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Author Topic: Will there ever be new US highways?  (Read 1679 times)

cpzilliacus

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Re: Will there ever be new US highways?
« Reply #25 on: February 22, 2019, 09:51:35 PM »

My family went on a vacation to Washington DC in 1982, using that route to travel there. I do not remember how far east the US 48 designation was signed into Maryland, or if it was co-signed with US 40 anywhere along the route. In December 1990, my dad, brother and I went to a few places along the east coast and we came home via that route. They were finishing up the freeway construction between Cumberland and Hancock at the time, but again, I don't remember how much of the route was signed as US 48.

I drove U.S. 48 (end-to-end) from Hancock, Maryland to Morgantown, West Virginia  in 1983.  The freeway was complete then from the Cumberland Thruway (I think it was present-day Exit 46) section west all the way to I-79.  IIRC, it was signed as U.S. 40/U.S. 48 from Hancock to  Keyser's Ridge (present-day Exit 14), where U.S. 40 left the freeway headed west and north toward Uniontown, Pennsylvania (as it does today) and U.S. 48 continued on a relatively straight westbound path toward Morgantown and I-79. 

East of Cumberland, there were two freeway segments of U.S. 40/U.S. 48 that were completed long before the entire freeway between Cumberland and Hancock was open to traffic.

The first freeway segment (headed eastbound) was in eastern Allegany County and included the interchange at Little Orleans Road (the structure that carries Little Orleans Road [Exit 68] over I-68 is distinctly older looking than most of the other bridges along this part of I-68).

The second freeway segment was in western Washington County, between the MD-144 interchange (Exit 77) at the eastern foot of Sideling Hill and the east end at I-70 (I-68 Exit 82).
« Last Edit: February 22, 2019, 09:59:40 PM by cpzilliacus »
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Avalanchez71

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Re: Will there ever be new US highways?
« Reply #26 on: February 23, 2019, 03:18:59 AM »

Aren't we due for a US 437?
The old 12.5 conspiracy.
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MantyMadTown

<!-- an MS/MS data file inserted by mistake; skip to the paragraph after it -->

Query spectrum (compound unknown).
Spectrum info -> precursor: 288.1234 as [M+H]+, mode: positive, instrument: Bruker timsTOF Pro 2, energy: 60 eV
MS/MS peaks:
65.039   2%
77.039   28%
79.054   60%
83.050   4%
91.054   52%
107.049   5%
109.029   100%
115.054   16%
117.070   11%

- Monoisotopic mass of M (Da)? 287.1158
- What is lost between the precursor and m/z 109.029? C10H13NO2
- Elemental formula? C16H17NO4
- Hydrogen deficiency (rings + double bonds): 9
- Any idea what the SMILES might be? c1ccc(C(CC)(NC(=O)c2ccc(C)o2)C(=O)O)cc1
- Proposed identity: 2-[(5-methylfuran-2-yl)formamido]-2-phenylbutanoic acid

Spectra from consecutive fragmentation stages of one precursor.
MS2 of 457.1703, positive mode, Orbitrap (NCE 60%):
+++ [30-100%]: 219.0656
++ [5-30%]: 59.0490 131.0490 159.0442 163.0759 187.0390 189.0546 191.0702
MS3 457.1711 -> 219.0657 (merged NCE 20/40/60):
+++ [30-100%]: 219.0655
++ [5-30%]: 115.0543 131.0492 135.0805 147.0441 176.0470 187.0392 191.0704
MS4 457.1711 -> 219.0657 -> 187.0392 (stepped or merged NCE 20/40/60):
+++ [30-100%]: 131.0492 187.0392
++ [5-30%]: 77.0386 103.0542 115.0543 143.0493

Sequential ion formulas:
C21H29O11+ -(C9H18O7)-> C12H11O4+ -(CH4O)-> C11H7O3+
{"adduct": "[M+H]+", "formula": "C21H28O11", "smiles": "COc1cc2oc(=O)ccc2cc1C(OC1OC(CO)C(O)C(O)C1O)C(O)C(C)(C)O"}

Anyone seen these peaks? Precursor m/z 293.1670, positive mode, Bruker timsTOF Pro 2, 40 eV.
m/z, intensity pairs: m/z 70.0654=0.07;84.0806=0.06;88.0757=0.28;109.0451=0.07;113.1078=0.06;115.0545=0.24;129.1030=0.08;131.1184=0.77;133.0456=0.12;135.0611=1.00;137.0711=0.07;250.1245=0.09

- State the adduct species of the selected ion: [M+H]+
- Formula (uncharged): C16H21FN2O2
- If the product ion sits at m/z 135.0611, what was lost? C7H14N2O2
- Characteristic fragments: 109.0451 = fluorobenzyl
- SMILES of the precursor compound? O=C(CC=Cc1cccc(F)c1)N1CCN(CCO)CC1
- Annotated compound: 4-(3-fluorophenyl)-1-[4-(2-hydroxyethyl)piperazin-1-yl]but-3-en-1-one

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Re: Will there ever be new US highways?
« Reply #27 on: February 23, 2019, 10:41:23 PM »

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Re: Will there ever be new US highways?
« Reply #28 on: February 23, 2019, 10:45:09 PM »

Aren't we due for a US 437?
The old 12.5 conspiracy.

What?

400, 412 (412.5 rounded down), 425, next is supposedly 437.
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sparker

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Re: Will there ever be new US highways?
« Reply #29 on: February 24, 2019, 01:17:10 AM »

Aren't we due for a US 437?
The old 12.5 conspiracy.

What?

400, 412 (412.5 rounded down), 425, next is supposedly 437.

I suppose that to some observers patterns=conspiracy.  Wake me when it gets to 500! :sombrero:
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MantyMadTown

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Re: Will there ever be new US highways?
« Reply #30 on: February 24, 2019, 04:28:56 AM »

Why isn't 412 related to 12? Couldn't they have named it some other number? Same with 425.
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FightingIrish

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Re: Will there ever be new US highways?
« Reply #31 on: February 24, 2019, 08:59:03 AM »

Why isn't 412 related to 12? Couldn't they have named it some other number? Same with 425.
I'm guessing at the time, AASHTO was more preoccupied with the Interstate system, and when states requested new US routes, they just started issuing 4xx ones, due to indifference. Nobody aside from road geeks really care, so long as it gets them from point A to point B. I think AASHTO has finally snapped out of that, though.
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usends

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Re: Will there ever be new US highways?
« Reply #32 on: February 24, 2019, 11:55:09 AM »

I'm guessing at the time, AASHTO was more preoccupied with the Interstate system, and when states requested new US routes, they just started issuing 4xx ones, due to indifference. Nobody aside from road geeks really care, so long as it gets them from point A to point B. I think AASHTO has finally snapped out of that, though.
I agree with AASHO/AASHTO being preoccupied and indifferent with regard to the US route system.  However, I think they started getting out of the business of assigning designations in the '70s, before the infamous 4xx routes were created.